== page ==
While they run tests on the substance to ensure it’s safe to eat, there are plenty of alternatives. Rival firm Beyond Meat has launched its Beyond Sausage in Tesco, global chain Tim Hortons joined forces with British food tech company Moving Mountains to bring a plant-based banger to select locations across the UK, and Greggs has launched its vegan steak bake.
Elsewhere, Subway has launched its vegan meatball sub, Burger King served its first plant-based burger and KFC outed its ‘Zero’ chicken sandwich, while the list of restaurants, from Simplicity Burger to Halo Burger, which serve burgers that look, cook, taste and ‘bleed’ like a fresh burger are growing by the day.
Plant-based foods have even taken over the sacred ritual of the half-time meat pie at Stamford Bridge, with Chelsea launching the first fully dedicated vegan kiosk in the Premier League with catering company Levy UK. Offering a range of options from pizza to a soy-based donor kebab, it’s a brilliant attempt to make its menus more inclusive.
A plant-based future?
‘The food industry has been disrupted by tech more than anyone truly realises,’ says Rachel Hugh, CEO & co-founder of The Vurger Co. ‘Vegan burgers made using scientific techniques, extracting elements we couldn’t have dreamt of working with a few years ago such as pea proteins, not to mention new inventions such as lab grown meats, are all life-changing disruptions to the status quo.’
So am I now a plant-based convert? Not exactly. The trouble with giving up meat is that a lot of animals have an unfortunate tendency of being delicious when cooked — tastier, even, than the admirable Impossible Pork. I can’t imagine demolishing it when I’m hungover. Still, it’s good enough for me to consider occasionally swapping meat for plant-based substitutes to do my part for the planet. As someone who is not experimental with food at all, this is a tasty admission indeed.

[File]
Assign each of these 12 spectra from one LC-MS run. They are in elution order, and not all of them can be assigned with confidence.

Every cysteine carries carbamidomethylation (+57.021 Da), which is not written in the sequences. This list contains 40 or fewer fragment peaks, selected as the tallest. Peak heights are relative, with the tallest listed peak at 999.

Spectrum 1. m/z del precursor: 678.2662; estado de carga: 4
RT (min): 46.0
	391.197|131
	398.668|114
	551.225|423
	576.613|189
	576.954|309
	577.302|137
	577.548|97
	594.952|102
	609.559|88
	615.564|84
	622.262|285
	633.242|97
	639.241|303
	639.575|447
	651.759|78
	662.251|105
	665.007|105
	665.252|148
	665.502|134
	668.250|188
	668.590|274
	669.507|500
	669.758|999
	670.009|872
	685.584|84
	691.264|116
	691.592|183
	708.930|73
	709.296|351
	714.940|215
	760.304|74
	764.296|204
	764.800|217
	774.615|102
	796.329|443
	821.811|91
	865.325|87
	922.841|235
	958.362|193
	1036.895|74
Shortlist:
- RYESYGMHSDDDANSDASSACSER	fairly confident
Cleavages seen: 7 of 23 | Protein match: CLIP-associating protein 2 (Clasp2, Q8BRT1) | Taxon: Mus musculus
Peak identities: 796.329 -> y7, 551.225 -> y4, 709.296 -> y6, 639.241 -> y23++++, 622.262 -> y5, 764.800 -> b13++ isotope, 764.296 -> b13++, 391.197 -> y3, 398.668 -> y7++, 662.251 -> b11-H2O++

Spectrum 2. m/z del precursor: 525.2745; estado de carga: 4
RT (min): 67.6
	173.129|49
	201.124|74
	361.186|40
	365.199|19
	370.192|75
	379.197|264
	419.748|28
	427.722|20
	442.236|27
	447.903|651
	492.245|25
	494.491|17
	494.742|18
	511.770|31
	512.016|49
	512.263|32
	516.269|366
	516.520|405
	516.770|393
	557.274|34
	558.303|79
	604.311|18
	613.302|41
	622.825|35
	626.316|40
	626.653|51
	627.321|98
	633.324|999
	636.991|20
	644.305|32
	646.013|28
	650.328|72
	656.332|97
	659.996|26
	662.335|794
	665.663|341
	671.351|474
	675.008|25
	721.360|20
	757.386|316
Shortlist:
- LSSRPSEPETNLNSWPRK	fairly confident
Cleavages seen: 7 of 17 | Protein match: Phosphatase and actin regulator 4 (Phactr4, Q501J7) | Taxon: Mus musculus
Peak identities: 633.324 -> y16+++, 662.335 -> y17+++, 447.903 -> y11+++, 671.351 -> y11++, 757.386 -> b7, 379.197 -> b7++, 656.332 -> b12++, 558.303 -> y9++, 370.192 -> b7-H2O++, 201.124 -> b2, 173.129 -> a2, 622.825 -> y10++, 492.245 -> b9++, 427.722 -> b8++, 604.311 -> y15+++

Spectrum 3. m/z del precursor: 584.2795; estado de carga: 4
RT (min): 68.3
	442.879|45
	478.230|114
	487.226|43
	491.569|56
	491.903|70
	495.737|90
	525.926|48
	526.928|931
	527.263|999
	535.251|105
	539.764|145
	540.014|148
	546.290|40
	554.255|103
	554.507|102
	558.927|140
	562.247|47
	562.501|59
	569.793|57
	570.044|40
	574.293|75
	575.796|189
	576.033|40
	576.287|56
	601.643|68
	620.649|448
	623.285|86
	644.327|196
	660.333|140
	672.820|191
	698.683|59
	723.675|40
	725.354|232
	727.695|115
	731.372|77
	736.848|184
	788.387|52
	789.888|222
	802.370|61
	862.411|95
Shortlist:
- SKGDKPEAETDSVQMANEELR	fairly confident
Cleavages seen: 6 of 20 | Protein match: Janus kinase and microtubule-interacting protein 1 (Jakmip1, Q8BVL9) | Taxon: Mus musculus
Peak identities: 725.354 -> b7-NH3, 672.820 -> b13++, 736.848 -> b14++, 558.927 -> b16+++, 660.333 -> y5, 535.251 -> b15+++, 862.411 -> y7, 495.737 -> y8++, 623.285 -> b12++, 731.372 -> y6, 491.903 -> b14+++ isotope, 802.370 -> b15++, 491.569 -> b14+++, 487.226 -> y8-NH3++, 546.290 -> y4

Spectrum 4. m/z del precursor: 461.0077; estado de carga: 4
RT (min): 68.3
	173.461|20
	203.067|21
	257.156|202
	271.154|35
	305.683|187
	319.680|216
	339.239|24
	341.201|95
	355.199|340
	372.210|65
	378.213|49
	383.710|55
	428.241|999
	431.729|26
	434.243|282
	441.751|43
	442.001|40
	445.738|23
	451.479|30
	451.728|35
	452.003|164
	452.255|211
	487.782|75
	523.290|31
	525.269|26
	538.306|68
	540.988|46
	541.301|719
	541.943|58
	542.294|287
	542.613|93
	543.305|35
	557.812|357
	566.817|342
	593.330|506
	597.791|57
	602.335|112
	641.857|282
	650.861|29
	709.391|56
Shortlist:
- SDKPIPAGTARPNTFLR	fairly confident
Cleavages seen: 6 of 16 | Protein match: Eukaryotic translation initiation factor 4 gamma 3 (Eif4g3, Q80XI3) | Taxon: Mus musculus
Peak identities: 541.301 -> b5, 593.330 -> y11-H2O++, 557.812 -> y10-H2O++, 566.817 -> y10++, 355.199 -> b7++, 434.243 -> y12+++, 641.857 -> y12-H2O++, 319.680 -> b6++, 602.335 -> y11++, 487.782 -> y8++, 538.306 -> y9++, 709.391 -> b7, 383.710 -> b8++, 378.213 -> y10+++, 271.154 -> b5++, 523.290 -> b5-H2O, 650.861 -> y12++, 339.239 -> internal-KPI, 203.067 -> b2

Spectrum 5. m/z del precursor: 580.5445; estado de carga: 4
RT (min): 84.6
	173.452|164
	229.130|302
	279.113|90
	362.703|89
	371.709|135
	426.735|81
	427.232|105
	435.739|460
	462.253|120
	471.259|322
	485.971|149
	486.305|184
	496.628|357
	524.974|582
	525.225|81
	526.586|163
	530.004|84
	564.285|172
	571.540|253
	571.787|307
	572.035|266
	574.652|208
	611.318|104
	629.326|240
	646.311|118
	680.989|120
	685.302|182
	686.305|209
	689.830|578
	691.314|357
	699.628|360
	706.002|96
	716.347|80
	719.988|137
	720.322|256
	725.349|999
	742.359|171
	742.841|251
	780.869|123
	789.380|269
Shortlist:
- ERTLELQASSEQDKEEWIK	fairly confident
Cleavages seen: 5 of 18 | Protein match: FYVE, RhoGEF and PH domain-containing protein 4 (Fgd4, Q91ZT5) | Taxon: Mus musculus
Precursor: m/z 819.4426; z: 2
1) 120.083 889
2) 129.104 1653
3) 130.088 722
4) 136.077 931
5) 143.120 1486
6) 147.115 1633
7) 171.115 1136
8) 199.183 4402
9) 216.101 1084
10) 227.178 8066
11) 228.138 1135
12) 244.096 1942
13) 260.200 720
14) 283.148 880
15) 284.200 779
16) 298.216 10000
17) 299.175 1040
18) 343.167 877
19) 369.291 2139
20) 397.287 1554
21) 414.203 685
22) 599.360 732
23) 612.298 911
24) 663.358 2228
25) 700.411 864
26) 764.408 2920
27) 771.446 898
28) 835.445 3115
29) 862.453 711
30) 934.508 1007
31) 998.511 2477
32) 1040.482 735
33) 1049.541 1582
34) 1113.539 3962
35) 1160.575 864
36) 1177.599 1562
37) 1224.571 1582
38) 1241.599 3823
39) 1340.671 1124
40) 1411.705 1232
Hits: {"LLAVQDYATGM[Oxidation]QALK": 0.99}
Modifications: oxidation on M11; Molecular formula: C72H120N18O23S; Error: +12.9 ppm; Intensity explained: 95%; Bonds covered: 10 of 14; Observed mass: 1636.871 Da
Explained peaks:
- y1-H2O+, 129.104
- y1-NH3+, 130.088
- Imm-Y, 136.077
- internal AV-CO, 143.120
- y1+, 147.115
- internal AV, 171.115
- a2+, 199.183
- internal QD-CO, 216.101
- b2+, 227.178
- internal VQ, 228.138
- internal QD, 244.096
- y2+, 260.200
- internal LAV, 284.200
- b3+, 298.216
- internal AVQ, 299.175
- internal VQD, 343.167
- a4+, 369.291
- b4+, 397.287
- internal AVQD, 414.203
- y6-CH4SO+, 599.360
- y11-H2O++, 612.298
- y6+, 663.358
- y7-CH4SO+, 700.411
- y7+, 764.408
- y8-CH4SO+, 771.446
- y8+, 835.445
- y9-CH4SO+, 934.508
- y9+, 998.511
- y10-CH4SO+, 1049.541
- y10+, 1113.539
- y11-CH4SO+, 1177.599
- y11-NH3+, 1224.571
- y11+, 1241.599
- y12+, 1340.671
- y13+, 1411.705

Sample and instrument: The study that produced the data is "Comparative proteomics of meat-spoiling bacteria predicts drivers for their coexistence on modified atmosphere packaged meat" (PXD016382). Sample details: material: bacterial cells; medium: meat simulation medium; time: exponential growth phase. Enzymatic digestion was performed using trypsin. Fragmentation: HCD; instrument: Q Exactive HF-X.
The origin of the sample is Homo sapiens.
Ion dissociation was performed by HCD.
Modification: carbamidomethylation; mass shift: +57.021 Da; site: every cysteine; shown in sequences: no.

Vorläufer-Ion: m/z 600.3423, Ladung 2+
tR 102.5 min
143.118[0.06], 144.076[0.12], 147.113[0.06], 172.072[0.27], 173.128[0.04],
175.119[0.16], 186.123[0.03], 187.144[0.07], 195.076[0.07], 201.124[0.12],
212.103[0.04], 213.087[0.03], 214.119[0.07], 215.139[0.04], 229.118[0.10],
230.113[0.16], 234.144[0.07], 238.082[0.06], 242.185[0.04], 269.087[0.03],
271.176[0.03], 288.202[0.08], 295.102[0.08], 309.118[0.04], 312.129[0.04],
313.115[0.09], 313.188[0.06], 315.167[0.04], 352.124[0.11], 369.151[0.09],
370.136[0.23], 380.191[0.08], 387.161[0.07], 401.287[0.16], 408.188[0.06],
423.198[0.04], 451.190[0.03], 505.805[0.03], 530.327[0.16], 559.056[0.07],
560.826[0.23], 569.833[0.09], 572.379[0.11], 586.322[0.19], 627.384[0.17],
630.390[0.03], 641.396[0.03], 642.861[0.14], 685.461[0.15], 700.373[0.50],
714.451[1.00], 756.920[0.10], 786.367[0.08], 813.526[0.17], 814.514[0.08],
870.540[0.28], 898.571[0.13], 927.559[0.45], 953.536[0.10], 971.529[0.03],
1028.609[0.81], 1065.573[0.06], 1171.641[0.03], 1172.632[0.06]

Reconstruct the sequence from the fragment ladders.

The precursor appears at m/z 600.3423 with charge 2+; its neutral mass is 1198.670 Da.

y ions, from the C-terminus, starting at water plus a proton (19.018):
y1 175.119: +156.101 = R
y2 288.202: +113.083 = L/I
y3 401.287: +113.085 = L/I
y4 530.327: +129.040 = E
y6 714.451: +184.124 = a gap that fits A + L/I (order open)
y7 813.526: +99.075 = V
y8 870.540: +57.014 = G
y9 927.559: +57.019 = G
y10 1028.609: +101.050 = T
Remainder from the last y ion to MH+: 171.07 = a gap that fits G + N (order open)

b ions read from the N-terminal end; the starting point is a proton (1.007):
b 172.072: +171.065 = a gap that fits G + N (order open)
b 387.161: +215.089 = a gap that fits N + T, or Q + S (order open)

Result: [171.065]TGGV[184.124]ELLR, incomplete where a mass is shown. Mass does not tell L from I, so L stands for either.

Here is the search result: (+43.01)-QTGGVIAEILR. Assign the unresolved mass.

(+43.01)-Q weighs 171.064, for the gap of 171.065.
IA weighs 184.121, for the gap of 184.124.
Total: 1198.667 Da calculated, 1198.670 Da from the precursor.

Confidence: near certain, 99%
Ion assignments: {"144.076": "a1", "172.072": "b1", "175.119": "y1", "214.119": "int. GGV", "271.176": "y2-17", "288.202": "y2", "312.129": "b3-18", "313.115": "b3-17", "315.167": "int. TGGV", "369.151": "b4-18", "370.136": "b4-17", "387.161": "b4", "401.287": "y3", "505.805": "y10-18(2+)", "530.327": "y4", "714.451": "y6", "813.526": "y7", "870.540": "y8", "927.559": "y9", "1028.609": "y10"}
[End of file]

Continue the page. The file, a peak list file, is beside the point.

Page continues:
More culinary breakthroughs
Greenhouse gas with a side of chips?
We’ve all heard the saying ‘you can’t make money from thin air’ but it turns out we might be able to make food from it. Based on a Nasa concept, Finnish company Solar Foods is working on a protein powder called Solein, which is made out of CO2, water and solar-powered electricity. It could eventually compete with soya and be used as a neutral additive to all sorts of foods.
Piers Morgan may have furiously stated that ‘meatless steak is not a bloody steak’ but Novameat doesn’t agree. The Spanish start-up has revealed the most realistic plant-based steak to date, derived from pea, rice, seaweed and beetroot juice. It has used 3D printing to mimic the texture and appearance of a real cut of beef.
Food allergies are a big problem for restaurants, with 4,500 people admitted to hospital every year in the UK as a result. To combat the problem, Restaurant Solutions has launched an e-waiter, or chatbot, for restaurant websites to help customers search for allergen-free dishes or meals tailored to dietary requirements.
More meat-free options
Snout wrong: Beyond Sausage
No fowl play: KFC’s ‘Zero’ chicken sandwich
Lettuce in: Subway’s meatless meatball sub
Big banger theory: Moving Mountains’ planty sausage
Another steakout: Greggs’ vegan steak bake
■ Meat sales in supermarkets fell by £184.6m last year and, according to The Grocer magazine, the meat-free sector is now worth £474.5m